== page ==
Late last year, it was announced that Peter Dinklage had officially boarded an upcoming reboot of Troma Entertainment's cult classic movie, The Toxic Avenger, in the lead role. The unlikely horror-superhero-schlock-comedy film spawned an entire franchise when it first debuted back in 1984. In an interview with Dread Central, Troma Entertainment president Lloyd Kaufman affirmed his faith in the reboot by declaring the new film already has a better script than the original.
"[Writer and director] Macon Blair knows Troma better than I do. He's seen everything. He's seen the cartoon, he's seen the Halloween special, he's seen everything. And he loves our movies like Troma's War and Terror Firmer. I've read the script and it's better than the original and I leave it to him. If I'm called upon, I'd be happy to jump in. I learned on the musical to leave the creative to the creative. I learned to let them ask so if they want me, I'm there."
Of course, a better script/production value/acting etc. might not be what fans of the Toxic Avenger are looking for. The original film became a cult classic in great part due to its campy, low-budget feel, which perfectly encapsulated Troma's commitment to making schlock movies on a tiny budget through the inventive use of minimal resources.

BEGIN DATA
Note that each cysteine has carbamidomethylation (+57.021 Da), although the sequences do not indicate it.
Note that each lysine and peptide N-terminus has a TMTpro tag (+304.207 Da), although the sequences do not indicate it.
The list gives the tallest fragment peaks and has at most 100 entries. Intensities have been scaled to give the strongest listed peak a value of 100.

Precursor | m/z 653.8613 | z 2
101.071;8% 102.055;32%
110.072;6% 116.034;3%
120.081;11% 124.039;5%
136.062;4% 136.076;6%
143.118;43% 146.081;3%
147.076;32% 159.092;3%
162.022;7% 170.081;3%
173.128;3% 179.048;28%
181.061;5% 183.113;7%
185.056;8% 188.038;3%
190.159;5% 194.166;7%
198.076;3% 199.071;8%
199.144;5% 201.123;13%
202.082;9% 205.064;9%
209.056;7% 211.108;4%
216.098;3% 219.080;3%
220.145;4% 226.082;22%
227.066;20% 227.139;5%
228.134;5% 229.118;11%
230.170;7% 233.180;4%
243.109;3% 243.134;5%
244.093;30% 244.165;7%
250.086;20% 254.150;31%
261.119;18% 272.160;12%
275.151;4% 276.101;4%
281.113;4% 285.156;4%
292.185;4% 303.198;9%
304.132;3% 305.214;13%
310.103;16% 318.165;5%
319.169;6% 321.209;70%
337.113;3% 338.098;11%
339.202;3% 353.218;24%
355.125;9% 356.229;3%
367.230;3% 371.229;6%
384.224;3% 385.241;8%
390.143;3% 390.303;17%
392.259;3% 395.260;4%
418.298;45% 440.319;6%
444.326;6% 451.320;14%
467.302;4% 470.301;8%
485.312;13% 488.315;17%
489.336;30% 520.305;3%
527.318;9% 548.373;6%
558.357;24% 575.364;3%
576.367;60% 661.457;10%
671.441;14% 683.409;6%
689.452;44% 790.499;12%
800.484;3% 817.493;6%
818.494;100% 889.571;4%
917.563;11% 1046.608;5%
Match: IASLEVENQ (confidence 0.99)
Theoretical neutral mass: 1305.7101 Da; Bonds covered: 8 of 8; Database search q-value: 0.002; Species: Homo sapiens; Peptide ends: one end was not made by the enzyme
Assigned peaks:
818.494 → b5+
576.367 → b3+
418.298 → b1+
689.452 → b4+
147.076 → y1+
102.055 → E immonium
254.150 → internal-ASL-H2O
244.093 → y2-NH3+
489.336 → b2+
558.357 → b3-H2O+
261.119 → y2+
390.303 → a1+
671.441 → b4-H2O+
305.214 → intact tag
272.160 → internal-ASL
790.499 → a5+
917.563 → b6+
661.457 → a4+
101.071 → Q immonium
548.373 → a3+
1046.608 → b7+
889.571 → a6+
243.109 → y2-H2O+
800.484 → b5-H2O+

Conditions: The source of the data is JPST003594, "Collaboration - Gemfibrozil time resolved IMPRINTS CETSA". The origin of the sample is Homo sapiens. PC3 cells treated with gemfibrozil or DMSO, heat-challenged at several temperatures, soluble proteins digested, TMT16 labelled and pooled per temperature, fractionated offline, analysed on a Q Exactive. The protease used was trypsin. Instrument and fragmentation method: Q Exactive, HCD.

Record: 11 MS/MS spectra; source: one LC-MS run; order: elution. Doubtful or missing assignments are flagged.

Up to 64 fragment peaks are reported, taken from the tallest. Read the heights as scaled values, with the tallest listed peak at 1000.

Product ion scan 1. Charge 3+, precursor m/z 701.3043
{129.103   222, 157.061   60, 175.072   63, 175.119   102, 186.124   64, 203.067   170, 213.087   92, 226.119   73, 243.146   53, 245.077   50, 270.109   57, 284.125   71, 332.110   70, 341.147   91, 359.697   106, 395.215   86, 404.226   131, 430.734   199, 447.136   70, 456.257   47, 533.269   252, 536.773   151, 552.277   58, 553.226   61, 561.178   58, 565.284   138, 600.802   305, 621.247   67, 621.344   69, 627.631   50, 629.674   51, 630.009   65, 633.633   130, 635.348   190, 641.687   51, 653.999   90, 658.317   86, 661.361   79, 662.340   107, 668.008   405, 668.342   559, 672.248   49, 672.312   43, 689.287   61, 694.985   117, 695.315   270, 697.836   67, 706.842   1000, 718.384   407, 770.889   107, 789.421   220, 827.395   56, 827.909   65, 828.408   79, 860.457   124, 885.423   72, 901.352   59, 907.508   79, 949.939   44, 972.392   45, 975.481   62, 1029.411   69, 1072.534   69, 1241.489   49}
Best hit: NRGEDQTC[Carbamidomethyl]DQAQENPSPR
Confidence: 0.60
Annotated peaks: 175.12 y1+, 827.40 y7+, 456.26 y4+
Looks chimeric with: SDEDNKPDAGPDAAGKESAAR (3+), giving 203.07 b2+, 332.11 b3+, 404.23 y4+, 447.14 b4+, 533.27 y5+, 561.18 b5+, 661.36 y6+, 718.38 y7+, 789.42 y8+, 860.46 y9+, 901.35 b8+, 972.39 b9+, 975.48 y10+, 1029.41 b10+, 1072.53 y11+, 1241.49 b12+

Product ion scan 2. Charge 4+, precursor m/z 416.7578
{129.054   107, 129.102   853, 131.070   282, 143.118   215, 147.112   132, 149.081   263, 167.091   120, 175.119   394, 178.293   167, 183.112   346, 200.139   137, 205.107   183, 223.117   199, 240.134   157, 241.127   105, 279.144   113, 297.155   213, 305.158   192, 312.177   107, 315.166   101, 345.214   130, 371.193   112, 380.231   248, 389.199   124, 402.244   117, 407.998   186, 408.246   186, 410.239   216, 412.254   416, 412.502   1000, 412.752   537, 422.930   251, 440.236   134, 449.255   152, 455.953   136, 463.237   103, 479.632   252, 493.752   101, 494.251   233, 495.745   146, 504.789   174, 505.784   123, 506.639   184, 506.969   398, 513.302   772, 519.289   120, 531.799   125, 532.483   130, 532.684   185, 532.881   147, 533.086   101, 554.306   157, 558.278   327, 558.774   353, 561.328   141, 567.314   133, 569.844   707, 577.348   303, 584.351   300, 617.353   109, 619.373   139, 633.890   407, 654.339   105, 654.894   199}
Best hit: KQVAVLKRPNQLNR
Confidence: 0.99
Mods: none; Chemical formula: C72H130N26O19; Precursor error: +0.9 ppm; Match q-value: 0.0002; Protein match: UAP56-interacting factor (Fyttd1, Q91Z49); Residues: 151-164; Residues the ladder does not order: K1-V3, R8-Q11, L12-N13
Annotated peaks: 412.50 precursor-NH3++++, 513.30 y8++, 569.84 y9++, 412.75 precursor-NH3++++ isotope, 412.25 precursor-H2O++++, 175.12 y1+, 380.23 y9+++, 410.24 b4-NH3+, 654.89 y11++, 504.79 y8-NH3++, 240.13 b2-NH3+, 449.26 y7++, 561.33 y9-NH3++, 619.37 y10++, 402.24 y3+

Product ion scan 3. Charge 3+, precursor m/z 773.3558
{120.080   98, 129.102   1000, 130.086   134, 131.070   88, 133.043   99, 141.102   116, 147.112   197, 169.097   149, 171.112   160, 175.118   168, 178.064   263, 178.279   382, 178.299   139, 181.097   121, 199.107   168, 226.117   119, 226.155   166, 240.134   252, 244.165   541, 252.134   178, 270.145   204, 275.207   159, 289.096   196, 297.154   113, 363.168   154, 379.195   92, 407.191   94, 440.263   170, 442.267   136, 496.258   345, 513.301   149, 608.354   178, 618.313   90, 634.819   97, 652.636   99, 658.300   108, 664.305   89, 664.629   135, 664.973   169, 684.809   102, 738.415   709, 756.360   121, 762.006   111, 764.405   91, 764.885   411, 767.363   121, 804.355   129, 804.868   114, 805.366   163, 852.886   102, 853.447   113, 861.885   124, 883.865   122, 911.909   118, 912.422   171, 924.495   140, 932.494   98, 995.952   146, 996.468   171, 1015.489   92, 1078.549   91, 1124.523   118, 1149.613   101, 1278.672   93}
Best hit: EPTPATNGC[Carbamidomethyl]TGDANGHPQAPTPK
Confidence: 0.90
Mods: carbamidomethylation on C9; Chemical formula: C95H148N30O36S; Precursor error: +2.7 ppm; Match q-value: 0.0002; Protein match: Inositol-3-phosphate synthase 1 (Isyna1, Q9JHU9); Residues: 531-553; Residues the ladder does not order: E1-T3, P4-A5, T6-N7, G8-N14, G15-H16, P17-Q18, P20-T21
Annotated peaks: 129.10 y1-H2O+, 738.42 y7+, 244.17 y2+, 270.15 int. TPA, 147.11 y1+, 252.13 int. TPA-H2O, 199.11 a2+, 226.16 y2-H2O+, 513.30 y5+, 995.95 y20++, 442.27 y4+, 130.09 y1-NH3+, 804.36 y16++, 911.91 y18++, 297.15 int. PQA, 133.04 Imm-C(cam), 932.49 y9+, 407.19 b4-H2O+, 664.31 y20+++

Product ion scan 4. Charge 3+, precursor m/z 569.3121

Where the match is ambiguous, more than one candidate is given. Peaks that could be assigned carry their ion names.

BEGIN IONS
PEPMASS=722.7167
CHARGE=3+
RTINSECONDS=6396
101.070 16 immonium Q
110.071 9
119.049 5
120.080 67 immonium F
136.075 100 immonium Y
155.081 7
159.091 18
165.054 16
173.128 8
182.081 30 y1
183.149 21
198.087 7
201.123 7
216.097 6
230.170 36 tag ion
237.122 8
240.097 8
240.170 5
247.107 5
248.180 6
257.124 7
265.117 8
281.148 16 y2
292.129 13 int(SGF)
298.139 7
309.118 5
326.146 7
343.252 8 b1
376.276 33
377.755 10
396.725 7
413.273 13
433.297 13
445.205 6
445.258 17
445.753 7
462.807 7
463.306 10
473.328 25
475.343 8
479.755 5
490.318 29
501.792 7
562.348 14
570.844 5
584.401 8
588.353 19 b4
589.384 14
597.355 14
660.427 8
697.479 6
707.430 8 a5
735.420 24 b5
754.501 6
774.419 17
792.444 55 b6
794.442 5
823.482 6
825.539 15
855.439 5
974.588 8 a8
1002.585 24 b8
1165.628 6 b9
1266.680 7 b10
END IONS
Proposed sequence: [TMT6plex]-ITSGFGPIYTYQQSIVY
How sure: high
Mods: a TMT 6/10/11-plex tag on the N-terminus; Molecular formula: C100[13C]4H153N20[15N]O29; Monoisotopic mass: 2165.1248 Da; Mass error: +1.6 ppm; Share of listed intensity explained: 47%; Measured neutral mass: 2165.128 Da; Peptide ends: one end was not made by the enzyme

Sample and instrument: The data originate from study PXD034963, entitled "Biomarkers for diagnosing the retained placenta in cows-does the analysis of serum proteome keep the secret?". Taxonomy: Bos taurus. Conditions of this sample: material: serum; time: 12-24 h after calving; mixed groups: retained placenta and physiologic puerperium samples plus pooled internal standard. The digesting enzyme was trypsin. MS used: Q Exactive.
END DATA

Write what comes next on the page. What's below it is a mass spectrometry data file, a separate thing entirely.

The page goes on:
The Toxic Avenger reboot, on the other hand, is being made by Legendary Entertainment, which means it will have a big budget, shiny production values, and a prestige actor like Peter Dinklage in the lead role. Many fans will miss the DIY-straight-to-DVD vibe of the original movie when it was seen as a subversive piece of cinema produced by a scrappy little studio instead of a product of mainstream Hollywood.
The Toxic Avenger tells the story of Melvin Ferd, a skinny, timorous janitor who works at a health club in the fictional town of Tromaville, New Jersey. Melvin is constantly harassed by the customers at the club, and one such incident leads to his being thrown into a drum of toxic waste.
Melvin comes out of the drum hideously deformed, but also gifted with superhuman size and strength. The rest of the movie, and other installments in the franchise, follow Melvin's transformation into a violent superhero, and his attempts to find love in his new deformed state. According to Lloyd Kaufman, the desire to make a movie like The Toxic Avenger came from a response to an article by Variety, as well as his own feelings about environmental pollution.
"Variety said that horror films were no longer commercial and Michael [Herz] and I usually do the opposite of what the so-called experts do. We had to go away from the raunchy comedies because the majors were doing them. We prefer comedy and satire, that's my beat. My wife and I would go camping a lot and everywhere we would go, there would be garbage. I started looking into the environment and I thought that could be a good theme to work on."
This news originated at Dread Central.